Written by Alta Clark 

Alta Clark is pursuer of many paths, her current one being the start of a degree as an R.N., where she hopes to take her knowledge and apply it to her world climbing, skiing, dancing, and traveling. She has traditionally filled the role of mentor and educator, and is inspired by working with young people and women. Her life goals include being able to incorporate medicine with exercise physiology and psychology to help people understand that there are infinite approaches to serving their bodies and spirit.

Well-Oiled Machine

Athleticism has defined my existence for as long as I can remember. When I feel lost, I have always been able to come back to my body and movement as my grounding force. Furthering this potential is often at the forefront of my consciousness, and is historically where I’ve devoted most of my energy. In my mind, this is what it meant to practice “wellness.” I built habits associating my wellness with my body’s ability to operate as a well-oiled machine. I built my life around ensuring total control of my inputs and expenditures, and largely ignored perhaps the most important piece to wellness – the relationship between my mind and body, and a love for what exists – now.

This vision of wellness was deeply influenced by how I grew up. By “growing up” I don’t mean how my parents treated me as a child, but rather those very formative years for young women as we enter the real world and decide who we want to be. At a young age I decided that the person I wanted to be was someone who embodied “wellness.” I wanted to be someone who moderated their caffeine intake, drank tons of water, exercised regularly, ate clean, and practiced good sleep hygiene. What I strove for is what I now call perfect surface-level wellness. I grew accustomed to treating my human needs as a duty, which manifested in an obsession and constant feeling of inadequacy. My focus very quickly shifted from a celebration of what my body could do, to methodical punishment for what I perceived as imperfections.

Losing Power

Years into this way of being I finally hit an impasse. This carefully curated person that I designed for myself started losing power on all fronts. I stopped being able to sleep, I developed so much body pain that I was unable to exercise, and I found myself in a vicious binge-purge eating cycle. The harder I strove to control my health, the more it slipped from my grasp. I started to obsess over not being able to sleep. I continued to try everything in my power to get myself to sleep, but the more energy I devoted to it the worse the problem became. Much like how I’ve tracked macros and calories over the last decade, I focused my attention on my pre-sleep routine and logging my hours. I took the same burning for control, and turned it onto another source. Much to my dismay, the more attention that I focused on my sleep (and the lack of it) the more I concretized this reality.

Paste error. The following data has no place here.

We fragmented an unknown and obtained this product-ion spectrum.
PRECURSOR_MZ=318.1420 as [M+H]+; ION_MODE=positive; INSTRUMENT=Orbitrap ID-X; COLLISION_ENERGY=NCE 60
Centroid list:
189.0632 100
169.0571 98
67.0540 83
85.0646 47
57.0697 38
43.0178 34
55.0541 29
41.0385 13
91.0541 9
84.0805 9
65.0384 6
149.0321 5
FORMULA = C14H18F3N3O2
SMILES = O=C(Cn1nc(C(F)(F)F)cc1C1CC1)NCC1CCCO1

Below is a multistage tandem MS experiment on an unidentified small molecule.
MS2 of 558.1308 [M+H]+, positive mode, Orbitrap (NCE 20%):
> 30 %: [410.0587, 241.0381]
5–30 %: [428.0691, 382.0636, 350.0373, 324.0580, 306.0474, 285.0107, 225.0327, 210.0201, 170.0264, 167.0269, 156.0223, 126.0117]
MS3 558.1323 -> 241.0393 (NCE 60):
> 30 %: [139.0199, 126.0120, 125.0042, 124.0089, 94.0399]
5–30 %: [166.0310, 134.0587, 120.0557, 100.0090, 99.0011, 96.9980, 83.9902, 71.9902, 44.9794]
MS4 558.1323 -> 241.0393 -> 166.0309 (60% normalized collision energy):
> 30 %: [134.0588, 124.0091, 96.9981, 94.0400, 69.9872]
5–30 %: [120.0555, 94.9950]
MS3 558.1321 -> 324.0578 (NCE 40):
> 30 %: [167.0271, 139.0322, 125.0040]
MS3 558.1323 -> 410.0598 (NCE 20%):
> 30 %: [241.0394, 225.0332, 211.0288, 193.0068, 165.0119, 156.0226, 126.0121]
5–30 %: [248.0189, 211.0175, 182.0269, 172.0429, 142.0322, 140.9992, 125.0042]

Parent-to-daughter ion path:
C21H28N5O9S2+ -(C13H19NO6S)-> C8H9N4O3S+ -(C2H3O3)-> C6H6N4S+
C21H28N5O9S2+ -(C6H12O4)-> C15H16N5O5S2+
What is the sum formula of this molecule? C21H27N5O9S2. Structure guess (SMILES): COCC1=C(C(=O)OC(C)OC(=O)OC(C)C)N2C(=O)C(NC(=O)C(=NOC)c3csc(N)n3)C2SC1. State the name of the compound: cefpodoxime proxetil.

My disillusionment became clear when these things that I knew how to do, like eat healthy and build a strong body, stopped serving me. As has been the case with most of us, 2021 has shown me what a new level of stress looks like, and the disruption of changing  my life trajectory that would have been stressful without the looming presence of a global pandemic has been amplified. I developed insomnia, and I made the decision to go back to school which catapulted me back in time to when these habits first started developing. When I’m down to the wire with my assignments and struggling just to get the most out of my brain off meager hours of sleep, I resort to obsessing about the tiniest deviations from my meal plans and sleep schedule – grasping at straws trying to find something I can improve on to help find relief. And yet, every time I am greeted with more resistance. The harder I pull at what I can control, the more life pushes against me.

True Wellness

What has come to my awareness is that rest, and freedom, and enjoyment are just as integral to our wellness as more quantifiable things like sleep and nutrition. I think because they are more quantifiable they tend to be low hanging fruit, versus the true introspection that occurs when we sit with ourselves and love them. I am only knee-deep into the process at this point, but this is what I know now: I’m an insomniac, I have a tendency toward disordered eating, and I like to be in control. But most importantly, that is who I am and the only way I can move forward with her is to love her, not try to change or improve her.

Where I thought I needed control, instead I needed to surrender. Where I thought I needed to supplement, I actually needed to sit in stillness. I’m slowly but surely learning what it means to feel gratitude for exactly where I am at, and not continue to push for more. I am slowly discovering that the world won’t end if I don’t get at least eight hours of sleep tonight or don’t hit all of my macro goals for the day. In fact, there’s a lot more to bear witness to, and a lot more to enjoy when time isn’t spent focusing on that stuff.

I am learning that true wellness for me does not look like measuring, tracking, and planning. It is more fundamental than that. It’s about my relationship with myself and gratitude for my process of learning, growing and aging.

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